WS: Have you ever been a mentor to someone pursuing a path in the wine world?
HC: I think I am a mentor to a number, but the one that I’m most proud of is my wife, actually. When we started dating she was a server at a restaurant here in Vegas, and that was about six years ago. Throughout the years, she’s studied. [She was previously] a sommelier at one of our sister restaurants here in Las Vegas, [Best of Award of Excellence winner] Julian Serrano at Aria, and she is now a wine broker for JC Boisset, Domaine Select Wines and Hudson Wine Brokers. There's a lot of wine at our house, and we’re constantly pushing each other, which is fun.
WS: What is your favorite food-and-wine pairing from the menu at Aureole Las Vegas?
HC: Being from the West Coast, I’m a big salmon fan, and a dish that’s been on the menu for as long as I’ve been here is a cedar plank Ora King salmon—delicious—[with] red wine, butter crust, carrots, polenta. That with a great red Burgundy is fantastic.
The ahi tuna tartare with the quail egg and a watermelon ponzu dressing, with a glass of Bruno Paillard Premier Cuvée Brut Champagne, is also pretty exceptional.
WS: The Las Vegas dining scene is very dynamic. What was the process like for selecting the wines at the new restaurants at Delano, Rivea and Skyfall Lounge?
HC: At the top of Delano Las Vegas, we just recently renovated what was formerly [Best of Award of Excellence winner] Mix by Alain Ducasse. Now it is RIVEA. It’s a Mediterranean theme—French, Italian Riviera—so a lot of seafood and very fresh ingredients and flavors. Myself and the Ducasse team, we sourced out a number of wines from that area of course, but also, to put a little twist on it, a lot of coastal American wines—we thought we’d tie in sort of an "American Riviera" portion as well: some great rosés, Italian and French varietals from California alongside their French and Italian counterparts.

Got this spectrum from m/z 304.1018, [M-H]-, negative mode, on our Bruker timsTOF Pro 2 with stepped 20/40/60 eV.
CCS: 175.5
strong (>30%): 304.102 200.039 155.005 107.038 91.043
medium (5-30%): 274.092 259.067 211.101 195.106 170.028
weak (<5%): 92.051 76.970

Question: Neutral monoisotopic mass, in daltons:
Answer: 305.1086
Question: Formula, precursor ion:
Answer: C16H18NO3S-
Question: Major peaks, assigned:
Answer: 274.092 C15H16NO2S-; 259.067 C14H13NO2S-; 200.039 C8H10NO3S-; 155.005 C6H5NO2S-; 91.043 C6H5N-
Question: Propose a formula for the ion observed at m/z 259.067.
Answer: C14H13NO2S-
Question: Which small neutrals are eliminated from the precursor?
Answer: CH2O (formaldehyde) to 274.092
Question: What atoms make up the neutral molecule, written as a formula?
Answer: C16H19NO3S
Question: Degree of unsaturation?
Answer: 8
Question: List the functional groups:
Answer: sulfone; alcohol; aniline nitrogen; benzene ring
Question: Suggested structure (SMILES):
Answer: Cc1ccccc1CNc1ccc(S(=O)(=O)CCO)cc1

WS: You’ve been with Aureole Las Vegas since April 2013. How has the wine program at the restaurant evolved since you arrived?
HC: With a lot of French dining in my background with Joël Robuchon, I’ve grown the French selections quite a bit. Austrian and German wines: some great Grüner Vetliners; Rieslings, from the sweetest of the sweet to the driest of the dry and everything in between. This is probably one of the best selections of those in the country, if not in the world. It’s pretty fantastic. It’s also a great place to go for the people celebrating birthdays, because we have so many different vintages.
I’ve added a number of Canadian wines—not necessarily the biggest seller down here—but for those visiting from up north and people wanting to try something a little different, they’re definitely a hit.
WS: Are there any particular Canadian wines that you’d like to give a shout-out to?
HC: Mission Hill, the winery in general but [particularly] the Oculus, their top red, is great. The Chardonnay, Pinot Noir, all their wines are fun. I actually bring more Canadian wine into Nevada than anybody else, that’s for sure. I’m pretty proud of that, being a proud Canadian.